The goal of this project was to implement an algorithm to identify chords in music. I used a Deep Neural Network (DNN) and later a Convolutional Neural Net (CNN) to extract chroma vectors from a spectrogram. The chromagrams were then passed to a variety of classifiers.
Shown below are two chromagrams for the Beatles song I Need You. The top chromagram was created using a DNN, while the bottom was created using a constant Q-transform with a median filter.
- Given a batach of audio frames, extract a chromagram that contains only harmonic relvent information
- Given a segment of a chromagram, detect the chord played and its duration.
Representations of an Audio Signal
There are quite a few ways to represent an audio signal. Below is what a .wav looks like.
We need to extract information about the frequency of the signal. To do this, an algorithm called the Fourier Transform is used. The Fourier Transform takes a signal and maps it into the frequency domain.
Some recognition algorithms such as Stacked Denoising AutoEncoders take spectrograms as input. A common alternative is a chromagram. A chromagram is created using a Constant Q-Transform. The Constant Q-Transform is similar to the Fourier Transform, for this explanation all that matters is the transform outputs frequencies into logarithmically spaced bins. This is convenient because each bin corresponds to a musical pitch. Notice the y axis in the image below.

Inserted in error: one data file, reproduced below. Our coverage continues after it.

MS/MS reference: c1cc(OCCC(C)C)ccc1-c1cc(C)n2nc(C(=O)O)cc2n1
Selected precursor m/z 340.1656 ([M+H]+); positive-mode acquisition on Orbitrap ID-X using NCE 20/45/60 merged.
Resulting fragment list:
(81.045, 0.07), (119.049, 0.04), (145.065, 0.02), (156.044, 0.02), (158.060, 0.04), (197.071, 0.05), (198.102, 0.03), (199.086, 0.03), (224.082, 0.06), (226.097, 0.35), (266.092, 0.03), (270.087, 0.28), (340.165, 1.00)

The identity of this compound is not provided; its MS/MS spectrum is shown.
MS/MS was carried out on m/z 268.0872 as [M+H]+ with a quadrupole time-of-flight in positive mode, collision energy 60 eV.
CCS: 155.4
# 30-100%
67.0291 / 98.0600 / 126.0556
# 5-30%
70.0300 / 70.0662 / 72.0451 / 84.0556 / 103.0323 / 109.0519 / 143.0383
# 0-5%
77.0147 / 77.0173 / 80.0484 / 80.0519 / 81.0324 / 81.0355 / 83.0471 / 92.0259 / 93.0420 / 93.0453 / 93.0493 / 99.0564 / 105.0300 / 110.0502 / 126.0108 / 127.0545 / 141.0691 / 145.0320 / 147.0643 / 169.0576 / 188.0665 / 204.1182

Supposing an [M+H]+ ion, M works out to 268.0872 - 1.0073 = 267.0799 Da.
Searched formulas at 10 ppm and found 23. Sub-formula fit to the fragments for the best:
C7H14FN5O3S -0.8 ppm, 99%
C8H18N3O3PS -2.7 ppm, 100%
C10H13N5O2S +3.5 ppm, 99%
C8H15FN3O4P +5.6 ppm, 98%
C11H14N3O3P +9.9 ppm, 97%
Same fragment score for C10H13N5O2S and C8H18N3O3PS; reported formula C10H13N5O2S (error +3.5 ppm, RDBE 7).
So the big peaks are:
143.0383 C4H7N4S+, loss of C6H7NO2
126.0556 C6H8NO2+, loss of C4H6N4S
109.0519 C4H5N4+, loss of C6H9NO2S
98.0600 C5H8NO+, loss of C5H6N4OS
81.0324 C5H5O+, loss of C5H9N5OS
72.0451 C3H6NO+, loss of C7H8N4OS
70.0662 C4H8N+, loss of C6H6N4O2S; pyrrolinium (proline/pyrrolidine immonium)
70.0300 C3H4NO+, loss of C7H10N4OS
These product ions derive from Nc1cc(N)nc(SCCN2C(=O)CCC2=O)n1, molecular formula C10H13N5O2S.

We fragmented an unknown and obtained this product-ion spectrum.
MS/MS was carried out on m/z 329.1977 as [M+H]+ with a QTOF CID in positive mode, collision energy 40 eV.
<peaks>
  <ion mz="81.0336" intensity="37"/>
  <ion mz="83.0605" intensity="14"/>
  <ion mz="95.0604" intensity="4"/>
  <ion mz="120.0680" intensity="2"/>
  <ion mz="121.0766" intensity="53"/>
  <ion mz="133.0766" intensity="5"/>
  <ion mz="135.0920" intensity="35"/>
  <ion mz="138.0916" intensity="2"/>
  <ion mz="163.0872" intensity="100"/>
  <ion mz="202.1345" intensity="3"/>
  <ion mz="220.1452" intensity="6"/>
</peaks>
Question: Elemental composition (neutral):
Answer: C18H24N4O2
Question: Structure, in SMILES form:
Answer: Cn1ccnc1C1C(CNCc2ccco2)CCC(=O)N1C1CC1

An audio signal contains sound unrelated to the harmony, such as percussion and ambiance. The Q-Transform bundles this in with the harmonically relevant information. For the sample above this isn't a problem, because the signal is from a guitar playing a single note. This doesn't work for polyphonic music, an audio song of a band would not look as clean. The majority of chord recognition algorithms use a filter. These filters are basically a set of general rules. A filter tries do things like remove percussion from a track, by removing certain frequencies from the signal. The idea is that certain frequncy ranges contain the harmony. The problem is music is random, a filter may succed in extracting chroma from classical music, but fail when extracting chroma from rap. Rule based filters fail to remove all noise and have the side effect of removing harmonic information. A more general and responsive algorithem is needed.
A data driven approach is the optimal solution. Deep learning is capable of extracting hierarchal, discriminative features from multiple domains. I use a Deep Neural Net and later a Convolutional Neural Net to extract chroma vectors. This removes the need to pre process the audio with reduction algorithms. The network is learning a function that maps a batch of frames from spectrogram to a single frame (chroma vector) of a chromagram.